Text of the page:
Tracy Lawrence

An Honest Look at Founder Failure

Published about 2 months ago • 4 min read

When I sold my company, I felt like a failure.

My initial efforts to build my company came from a desire to support local restaurants and a love of sharing meals with other people. But as the company grew, my own erroneous expectations for success warped my desires into shame.

  • Shame that we couldn’t raise our Series C.
  • Shame that I couldn’t make my employees rich.
  • Shame that I couldn’t pay my investors back.

My misinformed expectations muddied my motivation. I believe my journey could’ve been speedier, more focused, and clearer without shame clawing into my back.

Truth has a purifying quality. As part of my myth busting series (including Female Founders Raising VC $), I want to shed light on the idea that most companies succeed. I think knowing the truth is liberating and motivating. I hope to catch you in your company-building efforts and shine light on the reality so you can stay true to the dream you started with.

Defining Failure

Founders feel failure many times before an exit. I believe these are all pointing at the ultimate feeling of failure, which is typically defined as the closure of a company, aquihire, or not paying investors back. If you want a technical definition, we can say failure is when companies pay back less than 1x of the capital they raised.

*There are founders who’s companies returned more than 1x but they were booted as a CEO and they felt like failure. There are also founders who return high multiples but fall short of their ultimate vision or personal “money in the bank” number and feel failure. I’m not necessarily addressing those scenarios, but failure comes in all flavors.

Founders have shared with me their fear that they’ll be a “unique” failure. That in comparison, everyone else succeeds at this game but they’ll be the one mucking it all up. And here is where the (self) lies start.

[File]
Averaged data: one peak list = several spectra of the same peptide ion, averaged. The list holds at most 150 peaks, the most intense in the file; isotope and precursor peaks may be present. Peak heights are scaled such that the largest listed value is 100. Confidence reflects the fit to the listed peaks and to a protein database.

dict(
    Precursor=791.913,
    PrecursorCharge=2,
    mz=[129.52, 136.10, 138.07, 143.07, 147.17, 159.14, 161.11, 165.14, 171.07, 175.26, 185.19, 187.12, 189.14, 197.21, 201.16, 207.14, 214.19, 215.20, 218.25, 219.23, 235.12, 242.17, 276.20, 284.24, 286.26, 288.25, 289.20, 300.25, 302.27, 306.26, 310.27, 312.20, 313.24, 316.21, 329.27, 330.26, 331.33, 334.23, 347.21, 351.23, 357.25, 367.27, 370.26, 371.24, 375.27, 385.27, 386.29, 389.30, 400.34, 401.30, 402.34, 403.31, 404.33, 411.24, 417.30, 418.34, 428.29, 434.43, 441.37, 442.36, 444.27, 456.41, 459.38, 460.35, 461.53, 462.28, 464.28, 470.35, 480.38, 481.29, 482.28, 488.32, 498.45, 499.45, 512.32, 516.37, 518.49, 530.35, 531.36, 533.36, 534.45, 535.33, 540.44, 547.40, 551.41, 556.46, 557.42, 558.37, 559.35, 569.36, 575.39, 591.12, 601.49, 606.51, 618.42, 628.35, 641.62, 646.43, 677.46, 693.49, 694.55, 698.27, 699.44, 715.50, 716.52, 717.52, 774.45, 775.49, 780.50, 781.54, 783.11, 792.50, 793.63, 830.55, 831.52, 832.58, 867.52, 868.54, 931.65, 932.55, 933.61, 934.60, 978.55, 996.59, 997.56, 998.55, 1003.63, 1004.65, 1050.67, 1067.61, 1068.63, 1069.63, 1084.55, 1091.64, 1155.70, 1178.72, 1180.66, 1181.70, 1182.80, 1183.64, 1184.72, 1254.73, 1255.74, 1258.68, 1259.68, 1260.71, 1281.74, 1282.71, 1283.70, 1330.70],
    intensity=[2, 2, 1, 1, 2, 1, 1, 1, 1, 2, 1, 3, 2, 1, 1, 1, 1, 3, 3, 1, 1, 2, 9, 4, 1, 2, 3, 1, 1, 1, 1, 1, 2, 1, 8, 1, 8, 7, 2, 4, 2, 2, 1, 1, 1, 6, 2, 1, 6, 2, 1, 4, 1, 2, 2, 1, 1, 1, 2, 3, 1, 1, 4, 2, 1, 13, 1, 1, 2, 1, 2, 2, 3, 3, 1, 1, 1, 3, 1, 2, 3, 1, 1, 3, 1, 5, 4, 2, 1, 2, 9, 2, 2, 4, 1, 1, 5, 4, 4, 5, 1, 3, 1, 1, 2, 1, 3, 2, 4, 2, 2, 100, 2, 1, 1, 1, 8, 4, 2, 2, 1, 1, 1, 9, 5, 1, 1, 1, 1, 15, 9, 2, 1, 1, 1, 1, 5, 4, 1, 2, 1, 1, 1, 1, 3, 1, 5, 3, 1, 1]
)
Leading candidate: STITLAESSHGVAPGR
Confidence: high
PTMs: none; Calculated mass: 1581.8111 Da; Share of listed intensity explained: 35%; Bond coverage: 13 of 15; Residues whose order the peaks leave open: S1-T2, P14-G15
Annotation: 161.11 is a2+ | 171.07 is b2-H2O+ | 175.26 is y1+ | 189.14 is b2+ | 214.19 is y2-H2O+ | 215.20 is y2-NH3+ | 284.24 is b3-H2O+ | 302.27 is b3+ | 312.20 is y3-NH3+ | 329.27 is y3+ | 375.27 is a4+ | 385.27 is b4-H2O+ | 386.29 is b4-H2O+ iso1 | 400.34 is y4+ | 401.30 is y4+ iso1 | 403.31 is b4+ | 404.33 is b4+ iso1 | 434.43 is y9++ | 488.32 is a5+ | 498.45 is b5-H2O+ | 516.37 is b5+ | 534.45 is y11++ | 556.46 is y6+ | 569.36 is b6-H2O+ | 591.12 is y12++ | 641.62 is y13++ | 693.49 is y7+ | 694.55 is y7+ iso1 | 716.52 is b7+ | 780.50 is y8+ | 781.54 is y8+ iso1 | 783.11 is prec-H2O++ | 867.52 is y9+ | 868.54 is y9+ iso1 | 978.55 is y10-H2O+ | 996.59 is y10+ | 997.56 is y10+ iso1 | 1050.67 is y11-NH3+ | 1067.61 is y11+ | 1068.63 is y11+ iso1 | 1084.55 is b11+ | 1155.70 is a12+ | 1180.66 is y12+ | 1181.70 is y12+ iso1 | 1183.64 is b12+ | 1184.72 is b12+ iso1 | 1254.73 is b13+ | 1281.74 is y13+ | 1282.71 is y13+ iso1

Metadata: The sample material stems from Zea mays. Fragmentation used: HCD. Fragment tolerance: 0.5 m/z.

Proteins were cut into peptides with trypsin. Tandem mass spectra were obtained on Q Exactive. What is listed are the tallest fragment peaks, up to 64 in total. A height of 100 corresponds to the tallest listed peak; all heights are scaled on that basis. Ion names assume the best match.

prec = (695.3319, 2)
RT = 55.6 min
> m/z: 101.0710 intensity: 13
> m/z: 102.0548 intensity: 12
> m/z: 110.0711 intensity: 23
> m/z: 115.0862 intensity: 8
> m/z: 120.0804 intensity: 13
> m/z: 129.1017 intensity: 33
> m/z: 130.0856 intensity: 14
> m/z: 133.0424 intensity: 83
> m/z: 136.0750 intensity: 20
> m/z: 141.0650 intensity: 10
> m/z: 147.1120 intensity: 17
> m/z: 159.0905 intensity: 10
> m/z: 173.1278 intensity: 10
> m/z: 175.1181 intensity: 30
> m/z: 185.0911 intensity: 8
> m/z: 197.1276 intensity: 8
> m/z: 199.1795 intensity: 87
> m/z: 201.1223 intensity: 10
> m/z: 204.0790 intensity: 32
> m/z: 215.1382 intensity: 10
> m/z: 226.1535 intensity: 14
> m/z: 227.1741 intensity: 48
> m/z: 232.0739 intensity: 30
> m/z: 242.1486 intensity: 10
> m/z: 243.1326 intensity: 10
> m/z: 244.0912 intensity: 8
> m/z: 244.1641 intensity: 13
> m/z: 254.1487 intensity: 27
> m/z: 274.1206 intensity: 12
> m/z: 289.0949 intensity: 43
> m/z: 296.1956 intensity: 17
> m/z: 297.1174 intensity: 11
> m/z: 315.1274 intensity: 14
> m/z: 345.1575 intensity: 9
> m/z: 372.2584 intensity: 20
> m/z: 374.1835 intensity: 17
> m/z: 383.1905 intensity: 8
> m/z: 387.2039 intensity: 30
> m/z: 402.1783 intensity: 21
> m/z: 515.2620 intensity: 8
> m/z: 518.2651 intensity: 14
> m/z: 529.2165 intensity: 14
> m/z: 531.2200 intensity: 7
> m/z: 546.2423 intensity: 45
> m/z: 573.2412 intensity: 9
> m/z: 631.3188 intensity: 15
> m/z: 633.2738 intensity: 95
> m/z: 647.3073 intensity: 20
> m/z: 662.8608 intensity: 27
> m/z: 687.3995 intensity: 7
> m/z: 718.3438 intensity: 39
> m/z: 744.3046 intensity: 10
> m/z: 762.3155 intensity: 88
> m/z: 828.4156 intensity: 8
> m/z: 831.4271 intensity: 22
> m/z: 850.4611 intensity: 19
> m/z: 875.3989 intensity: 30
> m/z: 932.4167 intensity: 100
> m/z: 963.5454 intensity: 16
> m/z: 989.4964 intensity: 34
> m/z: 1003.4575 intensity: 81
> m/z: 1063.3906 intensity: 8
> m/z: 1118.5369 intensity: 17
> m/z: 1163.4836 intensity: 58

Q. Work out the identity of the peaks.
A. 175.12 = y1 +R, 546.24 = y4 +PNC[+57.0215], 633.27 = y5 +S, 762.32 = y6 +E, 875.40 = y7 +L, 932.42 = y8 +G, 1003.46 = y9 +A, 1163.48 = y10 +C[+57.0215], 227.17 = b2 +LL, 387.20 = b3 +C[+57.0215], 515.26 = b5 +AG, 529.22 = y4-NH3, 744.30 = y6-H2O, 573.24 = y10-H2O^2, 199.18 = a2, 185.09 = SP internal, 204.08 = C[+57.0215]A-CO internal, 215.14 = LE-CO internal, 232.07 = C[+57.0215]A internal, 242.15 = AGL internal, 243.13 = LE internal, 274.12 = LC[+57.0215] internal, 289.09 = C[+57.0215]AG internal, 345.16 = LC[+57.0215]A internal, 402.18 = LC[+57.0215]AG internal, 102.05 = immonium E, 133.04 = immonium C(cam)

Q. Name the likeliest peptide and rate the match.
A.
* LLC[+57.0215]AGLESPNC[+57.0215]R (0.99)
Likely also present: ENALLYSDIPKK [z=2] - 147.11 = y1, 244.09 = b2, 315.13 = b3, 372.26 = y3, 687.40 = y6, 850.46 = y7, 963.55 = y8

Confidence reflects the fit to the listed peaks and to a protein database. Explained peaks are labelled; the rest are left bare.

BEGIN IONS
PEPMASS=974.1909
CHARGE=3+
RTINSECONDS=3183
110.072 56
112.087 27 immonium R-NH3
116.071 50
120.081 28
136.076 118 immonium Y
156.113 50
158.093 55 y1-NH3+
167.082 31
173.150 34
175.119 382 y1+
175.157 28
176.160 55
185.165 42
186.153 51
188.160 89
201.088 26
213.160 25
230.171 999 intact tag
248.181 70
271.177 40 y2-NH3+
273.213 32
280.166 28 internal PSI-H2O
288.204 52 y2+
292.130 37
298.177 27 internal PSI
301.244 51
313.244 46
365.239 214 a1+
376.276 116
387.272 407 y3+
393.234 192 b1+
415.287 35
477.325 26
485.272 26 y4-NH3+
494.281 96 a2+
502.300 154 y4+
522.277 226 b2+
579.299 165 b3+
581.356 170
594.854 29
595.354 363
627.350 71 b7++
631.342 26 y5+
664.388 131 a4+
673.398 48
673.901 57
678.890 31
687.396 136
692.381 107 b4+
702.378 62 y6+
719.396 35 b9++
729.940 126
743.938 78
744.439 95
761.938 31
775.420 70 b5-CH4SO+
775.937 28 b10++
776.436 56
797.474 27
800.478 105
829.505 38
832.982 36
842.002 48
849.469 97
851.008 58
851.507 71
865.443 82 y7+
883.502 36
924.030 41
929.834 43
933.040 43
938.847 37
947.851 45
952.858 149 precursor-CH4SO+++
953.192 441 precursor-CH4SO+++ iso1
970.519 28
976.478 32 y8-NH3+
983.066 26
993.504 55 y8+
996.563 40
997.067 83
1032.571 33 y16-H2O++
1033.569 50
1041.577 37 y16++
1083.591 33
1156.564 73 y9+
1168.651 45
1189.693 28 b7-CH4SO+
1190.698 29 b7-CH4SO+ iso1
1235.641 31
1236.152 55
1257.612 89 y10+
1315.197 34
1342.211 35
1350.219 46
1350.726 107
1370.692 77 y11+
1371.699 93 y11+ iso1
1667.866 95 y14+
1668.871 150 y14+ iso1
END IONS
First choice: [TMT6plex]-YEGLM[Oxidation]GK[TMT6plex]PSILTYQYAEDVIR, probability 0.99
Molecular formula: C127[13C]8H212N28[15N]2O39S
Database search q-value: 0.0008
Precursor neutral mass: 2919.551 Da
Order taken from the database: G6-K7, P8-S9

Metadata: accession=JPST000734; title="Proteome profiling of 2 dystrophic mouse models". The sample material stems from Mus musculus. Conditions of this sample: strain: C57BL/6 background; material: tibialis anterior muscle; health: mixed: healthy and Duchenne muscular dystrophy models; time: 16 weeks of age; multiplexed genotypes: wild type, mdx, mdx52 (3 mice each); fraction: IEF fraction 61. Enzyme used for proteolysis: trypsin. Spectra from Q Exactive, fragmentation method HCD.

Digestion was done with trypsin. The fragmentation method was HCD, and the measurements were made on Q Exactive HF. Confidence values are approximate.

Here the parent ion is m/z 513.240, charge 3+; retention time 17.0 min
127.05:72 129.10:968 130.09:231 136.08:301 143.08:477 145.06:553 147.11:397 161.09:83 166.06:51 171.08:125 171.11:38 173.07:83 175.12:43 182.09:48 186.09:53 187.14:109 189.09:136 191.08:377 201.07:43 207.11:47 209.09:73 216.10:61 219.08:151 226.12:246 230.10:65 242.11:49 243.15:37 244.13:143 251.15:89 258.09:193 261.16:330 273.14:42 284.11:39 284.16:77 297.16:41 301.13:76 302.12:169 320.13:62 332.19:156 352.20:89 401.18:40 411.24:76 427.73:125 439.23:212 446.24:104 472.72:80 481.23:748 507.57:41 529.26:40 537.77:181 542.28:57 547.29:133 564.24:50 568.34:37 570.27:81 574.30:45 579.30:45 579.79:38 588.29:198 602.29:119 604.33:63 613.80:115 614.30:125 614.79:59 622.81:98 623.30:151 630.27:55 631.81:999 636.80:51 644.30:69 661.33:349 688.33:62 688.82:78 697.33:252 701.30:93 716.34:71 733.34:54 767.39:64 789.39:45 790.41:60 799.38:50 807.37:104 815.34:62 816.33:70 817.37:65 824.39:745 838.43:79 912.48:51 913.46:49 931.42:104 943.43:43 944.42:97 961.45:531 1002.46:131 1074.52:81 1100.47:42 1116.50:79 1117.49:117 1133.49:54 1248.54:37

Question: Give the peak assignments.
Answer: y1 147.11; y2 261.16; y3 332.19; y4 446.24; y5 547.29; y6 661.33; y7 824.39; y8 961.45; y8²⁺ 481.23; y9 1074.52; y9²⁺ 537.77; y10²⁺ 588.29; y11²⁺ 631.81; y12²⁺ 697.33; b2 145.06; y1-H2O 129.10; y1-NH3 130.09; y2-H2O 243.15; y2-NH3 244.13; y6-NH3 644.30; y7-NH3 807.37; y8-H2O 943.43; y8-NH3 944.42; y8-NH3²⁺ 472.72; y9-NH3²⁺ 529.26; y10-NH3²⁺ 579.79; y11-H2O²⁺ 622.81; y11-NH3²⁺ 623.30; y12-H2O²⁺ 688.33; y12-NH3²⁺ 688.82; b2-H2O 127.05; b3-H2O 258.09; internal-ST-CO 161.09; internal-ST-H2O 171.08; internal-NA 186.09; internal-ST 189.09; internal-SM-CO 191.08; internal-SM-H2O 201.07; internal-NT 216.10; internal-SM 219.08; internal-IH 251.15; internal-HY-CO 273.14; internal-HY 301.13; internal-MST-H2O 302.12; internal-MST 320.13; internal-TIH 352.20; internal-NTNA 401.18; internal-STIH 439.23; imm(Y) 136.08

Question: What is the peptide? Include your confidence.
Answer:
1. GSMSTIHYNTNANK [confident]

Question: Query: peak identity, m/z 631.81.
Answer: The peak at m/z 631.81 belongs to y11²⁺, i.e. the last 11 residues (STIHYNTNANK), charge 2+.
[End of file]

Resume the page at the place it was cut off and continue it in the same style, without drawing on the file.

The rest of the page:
Most Startups Fail

When I attended one of the Foundry CEO Summits1, one of the partners, Seth Levine2, showed us this chart. Everyone’s jaws dropped in the room:

Tl;dr – The majority of startups fail.

65% of investment rounds fail to return 1x capital3.

Out of 10 investments, 6.5 will fail. Another 2 will return 1-3x. And 1.5 will deliver 3-20x.

Initially, I felt the horror of how many startups fail. But when that melted away, I realized that the default isn’t success. When you build a startup, the probable outcome is that you’ll fail.

Let’s wipe the slate clean, and realize you’re playing the slots where you’ll probably lose.

I personally find freedom in this information. The game of building a product or service that people love that has a profitable business model and scales efficiently is hard. Most lose the game.

  • That doesn’t mean you don’t aim to win at a game that others lose at.
  • That doesn’t mean you stop holding your vision for success.
  • It does mean you need to stop thinking of failure as the boogeyman.

From Failure to Focus

Release yourself from the fear of failure. Yes, it’s your statistical outcome.

Focus instead on the things that matter. Does your customer need what you’re building? Do you have the right team to build with? Are you listening to the market?

I was just watching the movie Argylle, where a spy shares a story of how he was free climbing a thousand foot wall. Instead of letting his mind wander to the probable outcome of falling to his death (“bursting like a water balloon”), he instead focused on working the three feet of wall in front of him.